And had these excellent men, thus crowded out of their field of activity, done nothing for surgery? Let us look briefly at their work. After one of the great battles, perhaps 100 amputations were performed. Experience had taught them that in the serious wounds of the extremities, without amputation, 75 percent died; with immediate amputation, 75 percent lived. In other words, amputation avoided fifty deaths in each 100 cases, chiefly from septicemia, pyxemia, erysipelas, secondary hemorrhage, and hospital gangrene. But the new surgery made unnecessary most of these amputations, practically annihilated all these causes of death, and yet saved most of the limbs. Competition under these circumstances was out of the question.

The older men then stepped aside so far as operative surgery went; but the magnificent knowledge of non-operative surgery which these men had attained, executive ability of the first order, and the power of handling large bodies of men, left them still invaluable to the profession and the world. As an illustration of this point, note that as the great railroads pushed westward, almost every one had as chief surgeon one of these able men. Mercer of the Union Pacific, Livingston of the Burlington, and Bancroft of the Denver and Rio Grande, may serve as examples. During the transition period of which I speak, although the young men carried on their operative work independently, they continually sought the counsel of these older men in broad surgical questions, in their fractures and dislocations, and in many other non-operative parts of the field of surgery for which an incomparable experience had so magnificently fitted them.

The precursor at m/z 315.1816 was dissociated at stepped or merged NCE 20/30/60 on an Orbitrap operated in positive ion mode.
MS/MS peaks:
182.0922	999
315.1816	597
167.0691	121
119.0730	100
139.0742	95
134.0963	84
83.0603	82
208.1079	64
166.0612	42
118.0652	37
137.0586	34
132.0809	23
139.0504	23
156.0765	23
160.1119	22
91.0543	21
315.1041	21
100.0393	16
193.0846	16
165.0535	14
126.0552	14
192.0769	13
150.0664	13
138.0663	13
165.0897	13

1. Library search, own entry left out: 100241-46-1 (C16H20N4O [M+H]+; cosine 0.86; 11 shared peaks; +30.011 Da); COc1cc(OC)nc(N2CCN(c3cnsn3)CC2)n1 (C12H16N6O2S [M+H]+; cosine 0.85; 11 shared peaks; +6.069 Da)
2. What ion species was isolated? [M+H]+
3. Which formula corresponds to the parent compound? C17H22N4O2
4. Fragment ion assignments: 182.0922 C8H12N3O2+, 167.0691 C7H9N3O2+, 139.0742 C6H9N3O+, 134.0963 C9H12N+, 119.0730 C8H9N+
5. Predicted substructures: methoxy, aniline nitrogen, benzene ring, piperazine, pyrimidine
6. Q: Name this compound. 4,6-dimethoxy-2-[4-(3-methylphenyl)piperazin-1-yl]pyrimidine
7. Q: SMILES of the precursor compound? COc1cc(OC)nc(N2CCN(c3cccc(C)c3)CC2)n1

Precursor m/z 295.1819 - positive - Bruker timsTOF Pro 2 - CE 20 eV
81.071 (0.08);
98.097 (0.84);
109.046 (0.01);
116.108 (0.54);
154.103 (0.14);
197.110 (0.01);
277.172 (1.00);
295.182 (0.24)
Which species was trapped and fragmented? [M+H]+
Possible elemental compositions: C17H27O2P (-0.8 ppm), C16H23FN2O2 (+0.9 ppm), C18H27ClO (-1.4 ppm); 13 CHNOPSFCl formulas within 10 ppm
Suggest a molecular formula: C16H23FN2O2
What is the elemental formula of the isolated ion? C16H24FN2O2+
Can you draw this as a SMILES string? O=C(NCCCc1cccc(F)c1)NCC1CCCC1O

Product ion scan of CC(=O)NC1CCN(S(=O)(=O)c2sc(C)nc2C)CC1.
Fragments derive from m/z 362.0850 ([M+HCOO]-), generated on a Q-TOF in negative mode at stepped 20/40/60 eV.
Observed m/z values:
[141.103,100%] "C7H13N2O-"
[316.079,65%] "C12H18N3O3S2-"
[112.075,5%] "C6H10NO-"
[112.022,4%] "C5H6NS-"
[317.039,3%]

Which of the following statements most represents the main idea of the passage?

Younger surgeons were disdainful of the older surgeons and were willing to take risks that their predecessors feared.

The older surgeons were stubborn and thus replaced by younger surgeons more willing to adapt to new technology.

While the younger surgeons were well-versed in the latest operative techniques, the experience of the older surgeons was priceless.

Older surgeons were so highly esteemed in their fields that it was impossible for a young surgeon to establish himself.

While the younger surgeons were well-versed in the latest operative techniques, the experience of the older surgeons was priceless.

Explanation:

The main purpose of this passage can best be summed up by the statement "while the younger surgeons were well-versed in the latest operative techniques, the experience of the older surgeons was priceless."

To break down the passage, let's look at what each paragraph is saying.